Blackbird (online platform)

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Blackbird was the codename for an online content authoring platform developed by Microsoft in the mid-90s based on the concept of distributed OLE (Object Linking and Embedding) and meant as an alternative to HTML. With scripting capability for HTML yet to be demonstrated, it was to be a means to serve dynamic, media-rich applications and documents that contained processing logic, similar to what a user would experience in a desktop environment. Pages in a "Blackbird application" would be able to contain video, audio, graphs, and other OLE based document formats without the need of plug-ins.

The technology had already been demonstrated in Microsoft's dial-up service at the time, MSN, and plans were in progress to port it to Internet use over a dedicated protocol, but work on the platform was cancelled due to performance problems. Microsoft refocused its efforts on web development around ASP and ActiveX, and the designer was refashioned into Visual InterDev.

The codename was derived from a Cold War era stealth spy plane, the Lockheed SR-71 Blackbird.[1]

Core technology[edit]

The centerpiece of Blackbird was OLE, the container format already in use in Windows applications to allow objects and documents to communicate with each other and share information. Blackbird documents would be stored in what was called Blackbird Data Format (BDF), a structured format based on OLE storage. An SGML-based markup language, Blackbird Markup Language (BML), was also created to help automate the creation of documents, though documents based on markup would be processed into the native data format to be used as OLE objects, so would suffer performance disadvantages. To give developers more flexibility, Microsoft planned to include a utility that would allow conversion between BDF and BML, as well as HTML, in any direction.[2]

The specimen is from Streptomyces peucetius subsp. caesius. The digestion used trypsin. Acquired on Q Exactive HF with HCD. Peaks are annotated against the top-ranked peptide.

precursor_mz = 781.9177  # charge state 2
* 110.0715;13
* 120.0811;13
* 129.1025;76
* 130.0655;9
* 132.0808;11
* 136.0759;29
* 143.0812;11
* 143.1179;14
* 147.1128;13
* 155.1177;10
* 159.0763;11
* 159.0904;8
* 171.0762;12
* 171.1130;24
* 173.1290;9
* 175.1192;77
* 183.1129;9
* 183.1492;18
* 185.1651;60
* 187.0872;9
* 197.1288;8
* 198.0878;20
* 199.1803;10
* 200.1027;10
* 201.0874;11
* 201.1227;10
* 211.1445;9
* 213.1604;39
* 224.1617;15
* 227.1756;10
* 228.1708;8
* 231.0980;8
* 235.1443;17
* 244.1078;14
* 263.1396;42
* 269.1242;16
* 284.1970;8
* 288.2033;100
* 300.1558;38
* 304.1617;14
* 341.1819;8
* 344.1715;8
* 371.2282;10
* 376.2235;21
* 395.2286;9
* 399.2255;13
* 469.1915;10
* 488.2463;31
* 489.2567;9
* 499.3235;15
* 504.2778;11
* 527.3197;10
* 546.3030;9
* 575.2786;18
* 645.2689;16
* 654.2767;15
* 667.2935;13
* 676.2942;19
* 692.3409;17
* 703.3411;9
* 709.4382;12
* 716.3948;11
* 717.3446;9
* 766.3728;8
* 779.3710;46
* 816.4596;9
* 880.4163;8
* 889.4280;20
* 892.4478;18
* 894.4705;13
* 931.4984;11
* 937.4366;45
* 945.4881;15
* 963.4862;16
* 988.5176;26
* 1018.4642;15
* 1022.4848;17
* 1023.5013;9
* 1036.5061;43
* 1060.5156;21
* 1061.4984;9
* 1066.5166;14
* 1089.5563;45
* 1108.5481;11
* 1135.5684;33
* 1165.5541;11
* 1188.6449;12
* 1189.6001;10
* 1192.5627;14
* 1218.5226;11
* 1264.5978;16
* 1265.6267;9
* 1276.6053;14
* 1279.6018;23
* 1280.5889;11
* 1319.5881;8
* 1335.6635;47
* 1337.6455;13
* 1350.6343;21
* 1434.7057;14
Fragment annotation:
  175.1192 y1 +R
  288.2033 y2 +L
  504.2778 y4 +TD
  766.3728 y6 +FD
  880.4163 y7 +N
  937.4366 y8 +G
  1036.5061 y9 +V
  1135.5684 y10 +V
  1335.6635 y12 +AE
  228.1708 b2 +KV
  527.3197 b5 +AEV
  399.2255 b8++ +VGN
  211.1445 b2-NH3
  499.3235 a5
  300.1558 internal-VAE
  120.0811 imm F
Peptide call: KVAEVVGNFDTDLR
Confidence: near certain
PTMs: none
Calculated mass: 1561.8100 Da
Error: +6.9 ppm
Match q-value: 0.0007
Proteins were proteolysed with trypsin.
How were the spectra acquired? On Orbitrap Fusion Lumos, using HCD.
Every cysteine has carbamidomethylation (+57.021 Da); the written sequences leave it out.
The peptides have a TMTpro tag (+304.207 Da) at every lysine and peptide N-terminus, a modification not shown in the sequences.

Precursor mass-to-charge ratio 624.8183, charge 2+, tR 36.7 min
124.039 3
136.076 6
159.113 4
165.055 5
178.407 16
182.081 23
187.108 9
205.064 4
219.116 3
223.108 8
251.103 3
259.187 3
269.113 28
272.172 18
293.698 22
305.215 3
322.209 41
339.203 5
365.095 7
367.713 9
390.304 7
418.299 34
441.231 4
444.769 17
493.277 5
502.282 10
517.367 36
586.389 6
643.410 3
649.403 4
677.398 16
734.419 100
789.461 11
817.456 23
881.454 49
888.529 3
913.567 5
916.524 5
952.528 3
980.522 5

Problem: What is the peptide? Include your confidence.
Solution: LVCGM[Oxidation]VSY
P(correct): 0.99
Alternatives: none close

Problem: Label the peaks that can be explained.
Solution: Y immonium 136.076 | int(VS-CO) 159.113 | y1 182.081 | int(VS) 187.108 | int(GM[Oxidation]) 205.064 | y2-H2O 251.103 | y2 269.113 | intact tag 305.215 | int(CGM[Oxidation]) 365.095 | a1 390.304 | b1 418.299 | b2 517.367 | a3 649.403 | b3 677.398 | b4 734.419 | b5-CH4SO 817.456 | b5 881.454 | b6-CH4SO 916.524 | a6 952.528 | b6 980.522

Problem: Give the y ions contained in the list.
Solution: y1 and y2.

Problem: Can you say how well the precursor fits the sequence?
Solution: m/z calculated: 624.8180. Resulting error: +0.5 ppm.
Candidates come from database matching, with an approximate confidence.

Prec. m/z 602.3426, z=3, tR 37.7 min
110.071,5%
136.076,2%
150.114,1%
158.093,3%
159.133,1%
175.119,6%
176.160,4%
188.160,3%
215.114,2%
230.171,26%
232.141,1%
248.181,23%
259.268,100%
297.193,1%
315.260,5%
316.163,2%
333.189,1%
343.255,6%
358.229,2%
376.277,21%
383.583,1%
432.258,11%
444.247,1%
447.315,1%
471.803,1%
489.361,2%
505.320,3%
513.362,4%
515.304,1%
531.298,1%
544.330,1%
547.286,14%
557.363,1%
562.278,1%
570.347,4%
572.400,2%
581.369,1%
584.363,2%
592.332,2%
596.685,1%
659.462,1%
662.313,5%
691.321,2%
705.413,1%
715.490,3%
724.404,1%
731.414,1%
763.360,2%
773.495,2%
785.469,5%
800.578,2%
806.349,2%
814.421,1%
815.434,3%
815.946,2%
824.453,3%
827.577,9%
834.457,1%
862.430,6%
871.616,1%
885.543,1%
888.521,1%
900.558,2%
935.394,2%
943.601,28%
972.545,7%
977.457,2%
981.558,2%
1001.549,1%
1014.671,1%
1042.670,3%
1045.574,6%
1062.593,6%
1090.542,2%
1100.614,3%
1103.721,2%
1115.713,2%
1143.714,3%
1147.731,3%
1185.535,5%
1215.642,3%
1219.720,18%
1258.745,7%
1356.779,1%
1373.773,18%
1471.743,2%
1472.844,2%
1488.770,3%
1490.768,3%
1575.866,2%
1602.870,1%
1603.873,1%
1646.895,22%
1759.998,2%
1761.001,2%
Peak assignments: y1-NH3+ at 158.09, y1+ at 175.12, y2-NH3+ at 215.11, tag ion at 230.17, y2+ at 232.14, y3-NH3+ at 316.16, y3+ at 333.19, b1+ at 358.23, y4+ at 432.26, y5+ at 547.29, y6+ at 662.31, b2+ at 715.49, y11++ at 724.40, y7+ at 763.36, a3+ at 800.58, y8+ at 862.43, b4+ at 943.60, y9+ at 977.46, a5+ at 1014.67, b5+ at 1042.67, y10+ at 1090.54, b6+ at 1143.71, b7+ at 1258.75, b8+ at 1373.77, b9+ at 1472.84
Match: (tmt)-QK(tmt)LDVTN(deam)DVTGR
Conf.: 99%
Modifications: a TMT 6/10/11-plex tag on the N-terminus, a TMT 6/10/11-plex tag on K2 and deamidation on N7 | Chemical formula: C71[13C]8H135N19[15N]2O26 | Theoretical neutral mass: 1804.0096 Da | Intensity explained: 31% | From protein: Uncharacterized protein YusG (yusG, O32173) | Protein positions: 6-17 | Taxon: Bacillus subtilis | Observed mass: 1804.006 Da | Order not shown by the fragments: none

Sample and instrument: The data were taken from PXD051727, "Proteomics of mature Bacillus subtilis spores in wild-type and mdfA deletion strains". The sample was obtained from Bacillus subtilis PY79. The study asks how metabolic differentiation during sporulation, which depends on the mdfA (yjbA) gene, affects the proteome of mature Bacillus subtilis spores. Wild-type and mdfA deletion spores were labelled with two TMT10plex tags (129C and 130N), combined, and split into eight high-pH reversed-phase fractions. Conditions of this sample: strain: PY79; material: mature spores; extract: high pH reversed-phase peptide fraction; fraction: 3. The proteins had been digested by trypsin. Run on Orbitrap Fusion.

Additionally, there would be an application resource installer that packaged custom fonts, OLE controls, and other resource files for a Blackbird application. The package would download when a user activated the application for the first time, or otherwise to update the package already on a user's system. Microsoft also advertised that Blackbird would take advantage of features within Windows 95 like shortcuts, and would allow the user to automatically schedule the delivery of content.[3]

There were three components to the platform — an authoring system called the Blackbird Designer, a visual drag-and drop environment similar to that included with Visual Basic; the Blackbird Server, which ran on Windows NT; and the Blackbird Client, a runtime module to lets users access and run Blackbird applications. URLs for Blackbird applications were OLE monikers.

Microsoft argued that Blackbird development would be cross-platform, since OLE support had already existed on Macintosh and there was work in progress on porting it to Unix systems. To guarantee security, the company planned to act as a certifying authority for OLE controls (OCXs), and encourage third parties to be certifying authorities.[4]